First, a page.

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Study: The typical erect penis is 5.1 inches


Men worry — likely too much — about penis size. Seth Stephens-Davidowitz recently combed through Google search data in an article for the New York Times, and found that for every 100 questions about penises, there were 67 about the heart, 35 about hands, five about the brain, and two about lungs. Many of those questions focused on penis size.

Now researchers in the urology journal BJU International have provided the hardest answer to the question of typical penis size. They have published a meta-analysis of English-language studies measuring the penis size of more than 15,000 men across Asia, Africa, Europe, and the US. The median erect penis length, they find, is 5.1 inches — not six inches, as many think. If someone is above that, he's bigger than most men. If someone is below that, he's smaller than most men.

penis length

(BJU International)

Perhaps more interesting is the narrow distribution of erect penis size. Most men are remarkably close to each other: 4.7 inches is in the bottom 25 percent, and 5.6 inches is at the top 25 percent. Very few people — those within the top 1 percent — reach 9 inches.

Researchers only counted studies in which a certain kind of measurement was taken (from the base of the penis to the tip) by health professionals, not self-evaluations. Studies were also excluded if they had any potential bias, such as participants who had some sort of penile abnormality, a complaint about penis size, or erectile dysfunction.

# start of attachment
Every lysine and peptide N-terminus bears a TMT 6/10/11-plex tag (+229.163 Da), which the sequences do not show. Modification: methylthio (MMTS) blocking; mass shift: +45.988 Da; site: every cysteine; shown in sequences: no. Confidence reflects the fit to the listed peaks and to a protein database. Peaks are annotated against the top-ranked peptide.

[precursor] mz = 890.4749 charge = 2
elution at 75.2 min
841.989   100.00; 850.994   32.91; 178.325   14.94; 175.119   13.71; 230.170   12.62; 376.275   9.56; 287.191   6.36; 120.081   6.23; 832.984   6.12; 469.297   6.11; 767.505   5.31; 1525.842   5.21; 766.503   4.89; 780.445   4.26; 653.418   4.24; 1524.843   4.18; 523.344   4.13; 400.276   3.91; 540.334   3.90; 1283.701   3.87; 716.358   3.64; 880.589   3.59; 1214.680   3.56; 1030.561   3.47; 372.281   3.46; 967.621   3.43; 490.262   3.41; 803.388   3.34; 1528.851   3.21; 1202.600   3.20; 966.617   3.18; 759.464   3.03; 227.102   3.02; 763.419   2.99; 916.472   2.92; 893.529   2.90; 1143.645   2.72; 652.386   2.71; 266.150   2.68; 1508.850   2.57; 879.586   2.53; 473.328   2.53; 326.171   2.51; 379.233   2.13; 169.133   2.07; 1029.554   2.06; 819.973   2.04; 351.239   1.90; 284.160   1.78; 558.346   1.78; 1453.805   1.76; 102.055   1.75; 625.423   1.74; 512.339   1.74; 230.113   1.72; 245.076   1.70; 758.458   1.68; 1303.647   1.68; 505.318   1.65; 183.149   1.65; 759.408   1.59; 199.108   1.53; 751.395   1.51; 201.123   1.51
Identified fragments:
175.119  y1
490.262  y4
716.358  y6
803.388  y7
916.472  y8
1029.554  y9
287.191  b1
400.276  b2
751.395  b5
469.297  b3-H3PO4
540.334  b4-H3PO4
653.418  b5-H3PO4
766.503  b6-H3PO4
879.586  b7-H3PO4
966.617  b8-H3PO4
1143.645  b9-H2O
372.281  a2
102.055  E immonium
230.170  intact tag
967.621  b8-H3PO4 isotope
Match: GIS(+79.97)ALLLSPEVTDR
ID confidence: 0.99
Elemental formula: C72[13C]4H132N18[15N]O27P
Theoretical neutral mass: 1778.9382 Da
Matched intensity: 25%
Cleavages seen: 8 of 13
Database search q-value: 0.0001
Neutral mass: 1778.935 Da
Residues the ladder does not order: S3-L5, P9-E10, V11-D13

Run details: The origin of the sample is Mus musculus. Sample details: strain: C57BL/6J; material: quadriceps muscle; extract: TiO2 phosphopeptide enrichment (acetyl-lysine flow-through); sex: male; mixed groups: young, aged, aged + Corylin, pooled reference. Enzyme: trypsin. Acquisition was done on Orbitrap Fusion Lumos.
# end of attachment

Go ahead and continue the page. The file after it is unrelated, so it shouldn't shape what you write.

The analysis also found the research is conflicting and mixed on whether penis length correlates with weight, finger length, and foot size, likely indicating that there is no correlation between penis size and those measures. But studies did find a consistent link between penis size and height. Not enough studies met the researchers' standards to gauge how penis size and race correlate.

There are some limitations to the study. It's questionable how reliable measures were across different studies, and how factors like temperature, level of arousal, and time since previous ejaculation affected results. Some participants may have enrolled in the studies because they were confident in their size, skewing the numbers upward. To allow better analyses of the data, the researchers recommend controlling for these issues in future studies.

It's also worth remembering that men seem to be more critical of their own penis size than women. A large internet survey of more than 52,000 heterosexual men and women found 85 percent of women were satisfied with their partner's penis size, but 55 percent of men reported dissatisfaction with their own size. (Such preferences could vary in gay and bisexual communities.)

As health-care researcher Aaron Carroll said on his blog, "Everyone should stop worrying about this. I'd love to stop writing about it."

Further reading: Sex myths: what's real, what's fake, and what still needs more science.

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